Pressure on accident and emergency departments means they are finding it “challenging” to meet standards for timely treatment for asthma patients, warn the authors of an audit.
They cited a dangerous mix of causal factors, including lack of adequate numbers of nursing and medical staff in A&E to cope with demand, lack of staff education in key areas for staff, delayed discharge and a lack of robust protocols and pathways.
“The ‘big ticket items’ are likely to be a lack of adequate numbers of medical and nursing staff”
Joined-up solutions are needed to provide asthma care faster, as emergency departments struggle to meet standards, according to the new audit by the Royal College of Emergency Medicine (RCEM).
The fact that only 25% of A&E departments can administer a nebulised bronchodilator within 10 minutes of arrival is of “great concern”, the college warned.
Meanwhile, most departments only managed to demonstrate giving oxygen on arrival in 19% of their patients and only a third had all of their vital signs recorded on arrival.
The college noted that patients with any recorded abnormal vital signs should have a further complete set of vital signs recorded in the notes within 60 minutes of the first set.
It found a full set of vitals was repeated for 39% of patients but only 13% of departments managed it within the hour. Peak flow was “particularly badly recorded”, with only 21% getting a repeat done.
The college’s new audit report, published today, is based on an audit of 14,043 children and adults with moderate and acute severe asthma presenting to 201 emergency departments.
“It is not enough to say it is busy and there is no scope for improvement”
It revealed that many departments are finding it “challenging to adhere” to the time standards set by the British Thoracic Society and RCEM.
The problems probably reflect the increasing demands on A&Es, with higher volumes of patients with increasingly complex health needs, noted the college.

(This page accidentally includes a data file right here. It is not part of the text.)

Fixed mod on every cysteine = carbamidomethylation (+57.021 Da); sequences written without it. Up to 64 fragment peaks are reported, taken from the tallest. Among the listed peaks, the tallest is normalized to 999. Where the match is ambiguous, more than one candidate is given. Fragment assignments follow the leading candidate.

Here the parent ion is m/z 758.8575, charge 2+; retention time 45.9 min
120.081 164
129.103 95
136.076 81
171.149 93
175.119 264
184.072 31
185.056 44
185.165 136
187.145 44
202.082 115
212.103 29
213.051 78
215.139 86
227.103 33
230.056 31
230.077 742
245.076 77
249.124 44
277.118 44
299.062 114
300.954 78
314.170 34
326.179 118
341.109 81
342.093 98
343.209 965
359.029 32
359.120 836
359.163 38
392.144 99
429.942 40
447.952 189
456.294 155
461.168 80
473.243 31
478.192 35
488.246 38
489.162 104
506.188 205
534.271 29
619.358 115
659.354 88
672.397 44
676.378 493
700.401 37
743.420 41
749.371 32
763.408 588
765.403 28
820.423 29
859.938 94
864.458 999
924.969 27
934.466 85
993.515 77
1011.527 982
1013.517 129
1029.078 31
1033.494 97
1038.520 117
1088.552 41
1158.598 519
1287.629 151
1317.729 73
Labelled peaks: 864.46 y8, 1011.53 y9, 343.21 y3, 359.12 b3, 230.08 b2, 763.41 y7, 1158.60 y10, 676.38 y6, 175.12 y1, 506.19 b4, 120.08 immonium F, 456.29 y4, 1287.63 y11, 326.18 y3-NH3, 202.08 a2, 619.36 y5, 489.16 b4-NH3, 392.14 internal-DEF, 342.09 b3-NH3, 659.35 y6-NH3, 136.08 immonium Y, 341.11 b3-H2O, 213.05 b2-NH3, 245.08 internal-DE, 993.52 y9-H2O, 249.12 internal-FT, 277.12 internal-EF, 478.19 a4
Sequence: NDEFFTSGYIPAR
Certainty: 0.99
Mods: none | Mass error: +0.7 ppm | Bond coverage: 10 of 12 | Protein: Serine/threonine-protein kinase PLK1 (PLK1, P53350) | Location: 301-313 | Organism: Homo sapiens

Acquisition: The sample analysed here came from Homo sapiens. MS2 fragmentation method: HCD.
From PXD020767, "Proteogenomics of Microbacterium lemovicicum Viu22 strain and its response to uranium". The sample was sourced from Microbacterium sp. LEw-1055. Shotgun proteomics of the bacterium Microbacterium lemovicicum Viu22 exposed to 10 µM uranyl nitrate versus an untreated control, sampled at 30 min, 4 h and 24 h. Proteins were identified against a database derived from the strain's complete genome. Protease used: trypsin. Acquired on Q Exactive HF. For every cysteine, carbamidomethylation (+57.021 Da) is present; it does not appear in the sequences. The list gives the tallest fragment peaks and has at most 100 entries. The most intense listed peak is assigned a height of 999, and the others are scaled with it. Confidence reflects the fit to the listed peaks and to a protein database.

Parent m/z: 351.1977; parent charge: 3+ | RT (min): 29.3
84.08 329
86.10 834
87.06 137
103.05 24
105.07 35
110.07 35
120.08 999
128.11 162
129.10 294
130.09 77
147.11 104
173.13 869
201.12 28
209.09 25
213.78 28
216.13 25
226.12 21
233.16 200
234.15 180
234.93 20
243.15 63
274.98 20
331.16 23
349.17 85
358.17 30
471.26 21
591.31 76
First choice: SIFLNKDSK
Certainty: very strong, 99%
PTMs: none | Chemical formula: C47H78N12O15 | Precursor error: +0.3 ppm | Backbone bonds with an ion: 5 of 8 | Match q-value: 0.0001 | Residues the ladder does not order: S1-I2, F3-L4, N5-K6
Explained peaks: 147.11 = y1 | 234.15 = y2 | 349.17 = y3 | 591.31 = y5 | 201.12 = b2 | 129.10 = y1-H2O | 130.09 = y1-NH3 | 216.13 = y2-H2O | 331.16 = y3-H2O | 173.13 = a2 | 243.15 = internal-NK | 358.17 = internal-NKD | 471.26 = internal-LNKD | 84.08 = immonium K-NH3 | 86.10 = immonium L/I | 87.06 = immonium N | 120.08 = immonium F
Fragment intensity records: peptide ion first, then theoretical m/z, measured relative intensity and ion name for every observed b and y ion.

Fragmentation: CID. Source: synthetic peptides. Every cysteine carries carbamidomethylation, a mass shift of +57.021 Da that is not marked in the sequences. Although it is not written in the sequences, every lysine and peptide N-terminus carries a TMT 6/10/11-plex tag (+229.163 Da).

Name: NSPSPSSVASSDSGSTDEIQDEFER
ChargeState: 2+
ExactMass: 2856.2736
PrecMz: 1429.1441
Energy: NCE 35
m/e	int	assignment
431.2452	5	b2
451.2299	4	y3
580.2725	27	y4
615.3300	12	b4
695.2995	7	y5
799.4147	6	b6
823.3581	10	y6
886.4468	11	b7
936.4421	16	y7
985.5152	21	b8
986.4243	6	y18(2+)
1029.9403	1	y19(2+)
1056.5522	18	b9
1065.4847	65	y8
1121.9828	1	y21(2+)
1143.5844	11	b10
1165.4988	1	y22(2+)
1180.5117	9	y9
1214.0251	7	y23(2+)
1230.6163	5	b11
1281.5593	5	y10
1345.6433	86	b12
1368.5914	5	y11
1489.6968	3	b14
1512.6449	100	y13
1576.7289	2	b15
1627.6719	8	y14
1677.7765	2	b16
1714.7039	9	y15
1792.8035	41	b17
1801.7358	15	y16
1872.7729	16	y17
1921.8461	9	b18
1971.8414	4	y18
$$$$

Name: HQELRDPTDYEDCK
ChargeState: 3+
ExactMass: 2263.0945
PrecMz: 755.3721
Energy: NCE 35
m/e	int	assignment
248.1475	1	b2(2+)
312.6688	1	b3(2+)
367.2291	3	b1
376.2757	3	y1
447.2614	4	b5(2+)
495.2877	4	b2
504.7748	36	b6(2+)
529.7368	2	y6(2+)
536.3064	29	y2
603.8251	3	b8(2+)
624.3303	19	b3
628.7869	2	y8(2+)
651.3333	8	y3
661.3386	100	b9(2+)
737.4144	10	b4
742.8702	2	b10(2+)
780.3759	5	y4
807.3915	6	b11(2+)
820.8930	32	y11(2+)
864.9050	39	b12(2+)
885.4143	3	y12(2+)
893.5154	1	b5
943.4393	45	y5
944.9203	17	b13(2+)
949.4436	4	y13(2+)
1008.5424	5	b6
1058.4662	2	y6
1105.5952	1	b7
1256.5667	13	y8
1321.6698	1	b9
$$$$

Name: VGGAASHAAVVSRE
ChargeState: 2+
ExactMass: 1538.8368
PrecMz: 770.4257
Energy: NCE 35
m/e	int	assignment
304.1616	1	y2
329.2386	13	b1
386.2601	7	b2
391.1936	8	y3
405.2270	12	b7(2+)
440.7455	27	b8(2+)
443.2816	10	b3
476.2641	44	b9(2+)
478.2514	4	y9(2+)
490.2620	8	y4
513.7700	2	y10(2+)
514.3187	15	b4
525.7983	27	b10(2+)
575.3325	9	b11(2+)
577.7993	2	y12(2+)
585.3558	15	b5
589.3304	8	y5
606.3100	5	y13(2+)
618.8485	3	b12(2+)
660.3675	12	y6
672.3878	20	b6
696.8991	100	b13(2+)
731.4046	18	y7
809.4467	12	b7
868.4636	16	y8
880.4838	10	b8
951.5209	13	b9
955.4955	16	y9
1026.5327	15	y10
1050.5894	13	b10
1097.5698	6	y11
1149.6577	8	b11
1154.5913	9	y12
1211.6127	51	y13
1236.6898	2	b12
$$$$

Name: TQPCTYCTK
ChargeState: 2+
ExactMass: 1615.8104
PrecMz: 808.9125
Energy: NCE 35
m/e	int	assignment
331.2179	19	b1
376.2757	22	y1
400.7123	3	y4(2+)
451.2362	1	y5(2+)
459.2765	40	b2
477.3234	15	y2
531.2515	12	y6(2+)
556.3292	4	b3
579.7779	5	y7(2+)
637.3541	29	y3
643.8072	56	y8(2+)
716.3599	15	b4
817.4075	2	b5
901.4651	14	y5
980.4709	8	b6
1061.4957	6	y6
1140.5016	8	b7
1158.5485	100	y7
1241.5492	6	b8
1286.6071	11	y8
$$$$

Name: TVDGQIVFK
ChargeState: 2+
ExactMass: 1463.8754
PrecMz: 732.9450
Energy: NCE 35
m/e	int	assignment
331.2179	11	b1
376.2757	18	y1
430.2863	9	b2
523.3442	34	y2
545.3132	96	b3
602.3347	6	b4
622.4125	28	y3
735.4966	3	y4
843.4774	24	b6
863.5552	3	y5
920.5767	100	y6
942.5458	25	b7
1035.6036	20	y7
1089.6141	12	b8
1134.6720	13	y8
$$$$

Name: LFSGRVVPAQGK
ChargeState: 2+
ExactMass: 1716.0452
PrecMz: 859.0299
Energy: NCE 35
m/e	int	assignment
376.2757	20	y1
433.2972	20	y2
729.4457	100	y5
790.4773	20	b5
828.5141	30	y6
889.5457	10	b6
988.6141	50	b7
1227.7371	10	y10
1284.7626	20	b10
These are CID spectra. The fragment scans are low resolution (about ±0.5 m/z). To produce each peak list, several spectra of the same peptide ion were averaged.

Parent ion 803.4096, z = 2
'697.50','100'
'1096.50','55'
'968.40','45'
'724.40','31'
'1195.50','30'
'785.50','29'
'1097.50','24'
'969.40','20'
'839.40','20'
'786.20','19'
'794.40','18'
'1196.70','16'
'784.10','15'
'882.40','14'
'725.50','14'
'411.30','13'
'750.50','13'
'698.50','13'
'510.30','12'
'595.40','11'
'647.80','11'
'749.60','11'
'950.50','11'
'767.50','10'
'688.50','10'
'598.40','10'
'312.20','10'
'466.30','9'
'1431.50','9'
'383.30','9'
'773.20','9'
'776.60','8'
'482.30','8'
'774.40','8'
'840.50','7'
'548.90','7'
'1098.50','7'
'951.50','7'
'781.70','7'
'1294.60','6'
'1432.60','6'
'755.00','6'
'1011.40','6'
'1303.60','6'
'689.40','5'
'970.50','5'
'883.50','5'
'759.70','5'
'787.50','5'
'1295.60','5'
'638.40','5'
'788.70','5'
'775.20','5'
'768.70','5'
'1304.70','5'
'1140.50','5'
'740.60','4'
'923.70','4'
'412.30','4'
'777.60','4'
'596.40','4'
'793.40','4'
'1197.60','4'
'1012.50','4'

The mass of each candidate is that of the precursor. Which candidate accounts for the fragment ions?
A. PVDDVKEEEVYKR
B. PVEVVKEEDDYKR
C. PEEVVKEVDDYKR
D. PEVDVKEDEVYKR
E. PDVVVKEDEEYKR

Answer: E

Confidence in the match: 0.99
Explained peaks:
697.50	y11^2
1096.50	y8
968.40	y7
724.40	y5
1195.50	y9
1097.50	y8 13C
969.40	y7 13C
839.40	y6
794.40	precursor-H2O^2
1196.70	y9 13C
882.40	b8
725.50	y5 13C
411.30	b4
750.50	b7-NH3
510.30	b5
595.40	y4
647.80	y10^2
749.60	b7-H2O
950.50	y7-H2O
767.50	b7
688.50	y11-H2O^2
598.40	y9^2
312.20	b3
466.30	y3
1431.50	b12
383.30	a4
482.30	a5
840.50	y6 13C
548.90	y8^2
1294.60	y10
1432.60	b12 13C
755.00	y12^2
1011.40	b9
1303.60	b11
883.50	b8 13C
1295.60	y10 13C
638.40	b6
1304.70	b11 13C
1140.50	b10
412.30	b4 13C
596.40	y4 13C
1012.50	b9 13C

Stretched resources meant time to first assessment and treatment could be delayed and, therefore, re-assessment in a timely fashion was more difficult to achieve, it said in the report.
It highlighted that identifying derangement in vital signs and peak flow early was a very important part of good asthma care, because it guided treatment and, thus, reduced morbidity and mortality.
Among its key recommendations, the report said departments should consider how oxygen was prescribed and ensure that all asthmatics were prescribed it on arrival to maintain saturations of 94-98%, preferably with a β2 agonist if required.
In addition, A&E departments should consider an education programme for staff to improve vital signs monitoring and conduct regular local audits to ensure compliance with particular focus on timing and peak flow measurement.
Dr Taj Hassan, president of the RCEM, said: “Every 10 seconds someone is having a potentially life threatening asthma attack and, despite remarkable efforts by NHS staff, three people will die of acute asthma every day in the UK.”
He added: “The reasons for the concerning figures are probably multifactorial. The ‘big ticket items’ are likely to be a lack of adequate numbers of medical and nursing staff in EDs to cope with demand, crowding due to exit block compromising care delivery, a lack of robust protocols and pathways to support decision making, and lack of education in key areas for staff.
“There is much that can be learned from departments who do manage to adhere well to these standards and they should be congratulated,” said Dr Hassan.
“Better sharing of working practices is needed,” he noted. “It is not enough to say it is busy and there is no scope for improvement.”
Dr Hassan also emphasised the need for joined up working to improve care.
“The audit shows a regrettable decline in performance, something we must urgently address”
In response, the British Thoracic Society urged clinicians to use its guidance on the diagnosis and management of asthma patients, and its five step care plan to reduce readmission after discharge.
Dr John White, BTS member and consultant respiratory physician at York NHS Foundation Trust, said: “The audit shows a regrettable decline in performance, something we must urgently address.”
He added: “We encourage all emergency departments to adopt the five step care plan or ‘care bundle’ the British Thoracic Society has developed with Asthma UK to reduce future life-threatening asthma attacks and hospital admissions, saving many lives a year across the UK.”
The care bundle covers a set of evidence-based actions including assessing inhaler technique, reviewing medication, providing a written asthma action plan, looking at “trigger” factors like tobacco smoke at home and ensuring a follow-up appointment.
“Preventing readmission by improving ongoing asthma control is an important part of reducing illness from asthma and saving lives,” said Dr White.